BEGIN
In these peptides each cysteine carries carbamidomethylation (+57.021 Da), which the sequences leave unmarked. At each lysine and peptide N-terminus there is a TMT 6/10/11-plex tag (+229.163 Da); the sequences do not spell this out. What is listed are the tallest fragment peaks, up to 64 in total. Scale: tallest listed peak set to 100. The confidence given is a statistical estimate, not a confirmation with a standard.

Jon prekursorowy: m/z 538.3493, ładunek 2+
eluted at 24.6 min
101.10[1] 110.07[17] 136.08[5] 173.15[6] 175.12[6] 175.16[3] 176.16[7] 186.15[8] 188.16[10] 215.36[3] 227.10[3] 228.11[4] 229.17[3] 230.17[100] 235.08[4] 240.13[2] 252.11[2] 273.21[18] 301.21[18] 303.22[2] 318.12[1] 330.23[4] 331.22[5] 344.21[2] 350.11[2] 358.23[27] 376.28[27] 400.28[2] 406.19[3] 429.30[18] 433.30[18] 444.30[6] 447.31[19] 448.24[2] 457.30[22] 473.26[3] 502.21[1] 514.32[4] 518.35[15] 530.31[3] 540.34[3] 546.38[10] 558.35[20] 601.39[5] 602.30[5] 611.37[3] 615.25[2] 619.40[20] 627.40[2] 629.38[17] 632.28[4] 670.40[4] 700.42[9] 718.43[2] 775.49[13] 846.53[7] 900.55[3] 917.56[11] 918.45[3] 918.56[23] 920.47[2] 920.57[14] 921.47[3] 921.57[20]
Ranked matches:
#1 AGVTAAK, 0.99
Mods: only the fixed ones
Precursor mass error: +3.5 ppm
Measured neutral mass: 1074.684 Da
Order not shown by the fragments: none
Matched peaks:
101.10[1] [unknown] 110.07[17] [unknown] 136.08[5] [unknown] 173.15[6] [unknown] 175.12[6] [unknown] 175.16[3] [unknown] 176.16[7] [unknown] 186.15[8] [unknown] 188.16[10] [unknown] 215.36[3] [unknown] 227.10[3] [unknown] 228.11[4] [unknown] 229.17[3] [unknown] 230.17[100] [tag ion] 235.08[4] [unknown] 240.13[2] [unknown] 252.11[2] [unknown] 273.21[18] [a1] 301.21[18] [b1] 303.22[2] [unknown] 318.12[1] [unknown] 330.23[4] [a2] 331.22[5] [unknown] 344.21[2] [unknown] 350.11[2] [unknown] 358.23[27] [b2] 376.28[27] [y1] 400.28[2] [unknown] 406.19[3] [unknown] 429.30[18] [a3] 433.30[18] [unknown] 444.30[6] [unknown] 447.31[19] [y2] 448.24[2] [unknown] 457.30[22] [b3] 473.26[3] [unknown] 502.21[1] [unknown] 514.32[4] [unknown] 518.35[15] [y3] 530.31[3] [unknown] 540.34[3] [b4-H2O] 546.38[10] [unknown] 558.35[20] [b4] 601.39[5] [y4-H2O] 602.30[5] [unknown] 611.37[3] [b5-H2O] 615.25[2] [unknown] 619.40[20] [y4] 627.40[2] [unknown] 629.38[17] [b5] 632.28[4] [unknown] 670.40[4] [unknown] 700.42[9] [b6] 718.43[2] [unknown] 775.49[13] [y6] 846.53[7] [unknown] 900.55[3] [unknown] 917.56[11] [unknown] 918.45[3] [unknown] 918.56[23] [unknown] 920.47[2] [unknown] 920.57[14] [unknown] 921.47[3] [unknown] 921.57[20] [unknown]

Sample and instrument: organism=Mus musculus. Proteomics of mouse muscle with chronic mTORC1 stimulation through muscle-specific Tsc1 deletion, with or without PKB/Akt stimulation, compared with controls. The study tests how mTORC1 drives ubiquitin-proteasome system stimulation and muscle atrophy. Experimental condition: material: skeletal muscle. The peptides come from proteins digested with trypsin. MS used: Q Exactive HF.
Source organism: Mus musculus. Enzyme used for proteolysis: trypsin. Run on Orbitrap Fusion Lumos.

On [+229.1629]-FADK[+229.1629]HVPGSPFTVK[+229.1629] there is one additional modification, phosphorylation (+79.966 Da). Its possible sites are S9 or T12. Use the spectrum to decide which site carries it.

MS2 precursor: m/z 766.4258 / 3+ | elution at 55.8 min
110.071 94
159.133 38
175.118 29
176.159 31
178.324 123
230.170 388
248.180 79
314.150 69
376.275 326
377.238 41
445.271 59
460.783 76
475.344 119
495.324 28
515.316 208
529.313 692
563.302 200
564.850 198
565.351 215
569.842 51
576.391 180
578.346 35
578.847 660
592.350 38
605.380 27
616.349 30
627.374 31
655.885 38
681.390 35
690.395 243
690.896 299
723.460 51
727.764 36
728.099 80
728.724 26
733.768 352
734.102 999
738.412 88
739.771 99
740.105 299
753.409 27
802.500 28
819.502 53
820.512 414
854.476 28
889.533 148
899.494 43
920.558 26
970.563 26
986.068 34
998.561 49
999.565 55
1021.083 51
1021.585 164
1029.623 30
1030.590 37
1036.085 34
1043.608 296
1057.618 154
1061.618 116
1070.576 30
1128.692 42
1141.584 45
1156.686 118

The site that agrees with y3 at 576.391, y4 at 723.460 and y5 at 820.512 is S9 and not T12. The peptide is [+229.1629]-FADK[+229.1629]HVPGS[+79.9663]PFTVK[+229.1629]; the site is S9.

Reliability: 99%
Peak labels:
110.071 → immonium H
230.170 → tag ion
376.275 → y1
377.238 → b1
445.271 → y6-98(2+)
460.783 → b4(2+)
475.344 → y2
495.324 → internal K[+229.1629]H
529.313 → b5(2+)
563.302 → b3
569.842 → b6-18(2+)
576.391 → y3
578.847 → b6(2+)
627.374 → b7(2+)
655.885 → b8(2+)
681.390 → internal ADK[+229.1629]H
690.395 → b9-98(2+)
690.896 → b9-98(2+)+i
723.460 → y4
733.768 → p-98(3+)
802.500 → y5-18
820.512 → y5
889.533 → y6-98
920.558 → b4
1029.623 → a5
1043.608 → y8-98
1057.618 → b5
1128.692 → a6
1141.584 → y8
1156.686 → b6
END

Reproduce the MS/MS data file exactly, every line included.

In these peptides each cysteine carries carbamidomethylation (+57.021 Da), which the sequences leave unmarked. At each lysine and peptide N-terminus there is a TMT 6/10/11-plex tag (+229.163 Da); the sequences do not spell this out. What is listed are the tallest fragment peaks, up to 64 in total. Scale: tallest listed peak set to 100. The confidence given is a statistical estimate, not a confirmation with a standard.

Jon prekursorowy: m/z 538.3493, ładunek 2+
eluted at 24.6 min
101.10[1] 110.07[17] 136.08[5] 173.15[6] 175.12[6] 175.16[3] 176.16[7] 186.15[8] 188.16[10] 215.36[3] 227.10[3] 228.11[4] 229.17[3] 230.17[100] 235.08[4] 240.13[2] 252.11[2] 273.21[18] 301.21[18] 303.22[2] 318.12[1] 330.23[4] 331.22[5] 344.21[2] 350.11[2] 358.23[27] 376.28[27] 400.28[2] 406.19[3] 429.30[18] 433.30[18] 444.30[6] 447.31[19] 448.24[2] 457.30[22] 473.26[3] 502.21[1] 514.32[4] 518.35[15] 530.31[3] 540.34[3] 546.38[10] 558.35[20] 601.39[5] 602.30[5] 611.37[3] 615.25[2] 619.40[20] 627.40[2] 629.38[17] 632.28[4] 670.40[4] 700.42[9] 718.43[2] 775.49[13] 846.53[7] 900.55[3] 917.56[11] 918.45[3] 918.56[23] 920.47[2] 920.57[14] 921.47[3] 921.57[20]
Ranked matches:
#1 AGVTAAK, 0.99
Mods: only the fixed ones
Precursor mass error: +3.5 ppm
Measured neutral mass: 1074.684 Da
Order not shown by the fragments: none
Matched peaks:
101.10[1] [unknown] 110.07[17] [unknown] 136.08[5] [unknown] 173.15[6] [unknown] 175.12[6] [unknown] 175.16[3] [unknown] 176.16[7] [unknown] 186.15[8] [unknown] 188.16[10] [unknown] 215.36[3] [unknown] 227.10[3] [unknown] 228.11[4] [unknown] 229.17[3] [unknown] 230.17[100] [tag ion] 235.08[4] [unknown] 240.13[2] [unknown] 252.11[2] [unknown] 273.21[18] [a1] 301.21[18] [b1] 303.22[2] [unknown] 318.12[1] [unknown] 330.23[4] [a2] 331.22[5] [unknown] 344.21[2] [unknown] 350.11[2] [unknown] 358.23[27] [b2] 376.28[27] [y1] 400.28[2] [unknown] 406.19[3] [unknown] 429.30[18] [a3] 433.30[18] [unknown] 444.30[6] [unknown] 447.31[19] [y2] 448.24[2] [unknown] 457.30[22] [b3] 473.26[3] [unknown] 502.21[1] [unknown] 514.32[4] [unknown] 518.35[15] [y3] 530.31[3] [unknown] 540.34[3] [b4-H2O] 546.38[10] [unknown] 558.35[20] [b4] 601.39[5] [y4-H2O] 602.30[5] [unknown] 611.37[3] [b5-H2O] 615.25[2] [unknown] 619.40[20] [y4] 627.40[2] [unknown] 629.38[17] [b5] 632.28[4] [unknown] 670.40[4] [unknown] 700.42[9] [b6] 718.43[2] [unknown] 775.49[13] [y6] 846.53[7] [unknown] 900.55[3] [unknown] 917.56[11] [unknown] 918.45[3] [unknown] 918.56[23] [unknown] 920.47[2] [unknown] 920.57[14] [unknown] 921.47[3] [unknown] 921.57[20] [unknown]

Sample and instrument: organism=Mus musculus. Proteomics of mouse muscle with chronic mTORC1 stimulation through muscle-specific Tsc1 deletion, with or without PKB/Akt stimulation, compared with controls. The study tests how mTORC1 drives ubiquitin-proteasome system stimulation and muscle atrophy. Experimental condition: material: skeletal muscle. The peptides come from proteins digested with trypsin. MS used: Q Exactive HF.
Source organism: Mus musculus. Enzyme used for proteolysis: trypsin. Run on Orbitrap Fusion Lumos.

On [+229.1629]-FADK[+229.1629]HVPGSPFTVK[+229.1629] there is one additional modification, phosphorylation (+79.966 Da). Its possible sites are S9 or T12. Use the spectrum to decide which site carries it.

MS2 precursor: m/z 766.4258 / 3+ | elution at 55.8 min
110.071 94
159.133 38
175.118 29
176.159 31
178.324 123
230.170 388
248.180 79
314.150 69
376.275 326
377.238 41
445.271 59
460.783 76
475.344 119
495.324 28
515.316 208
529.313 692
563.302 200
564.850 198
565.351 215
569.842 51
576.391 180
578.346 35
578.847 660
592.350 38
605.380 27
616.349 30
627.374 31
655.885 38
681.390 35
690.395 243
690.896 299
723.460 51
727.764 36
728.099 80
728.724 26
733.768 352
734.102 999
738.412 88
739.771 99
740.105 299
753.409 27
802.500 28
819.502 53
820.512 414
854.476 28
889.533 148
899.494 43
920.558 26
970.563 26
986.068 34
998.561 49
999.565 55
1021.083 51
1021.585 164
1029.623 30
1030.590 37
1036.085 34
1043.608 296
1057.618 154
1061.618 116
1070.576 30
1128.692 42
1141.584 45
1156.686 118

The site that agrees with y3 at 576.391, y4 at 723.460 and y5 at 820.512 is S9 and not T12. The peptide is [+229.1629]-FADK[+229.1629]HVPGS[+79.9663]PFTVK[+229.1629]; the site is S9.

Reliability: 99%
Peak labels:
110.071 → immonium H
230.170 → tag ion
376.275 → y1
377.238 → b1
445.271 → y6-98(2+)
460.783 → b4(2+)
475.344 → y2
495.324 → internal K[+229.1629]H
529.313 → b5(2+)
563.302 → b3
569.842 → b6-18(2+)
576.391 → y3
578.847 → b6(2+)
627.374 → b7(2+)
655.885 → b8(2+)
681.390 → internal ADK[+229.1629]H
690.395 → b9-98(2+)
690.896 → b9-98(2+)+i
723.460 → y4
733.768 → p-98(3+)
802.500 → y5-18
820.512 → y5
889.533 → y6-98
920.558 → b4
1029.623 → a5
1043.608 → y8-98
1057.618 → b5
1128.692 → a6
1141.584 → y8
1156.686 → b6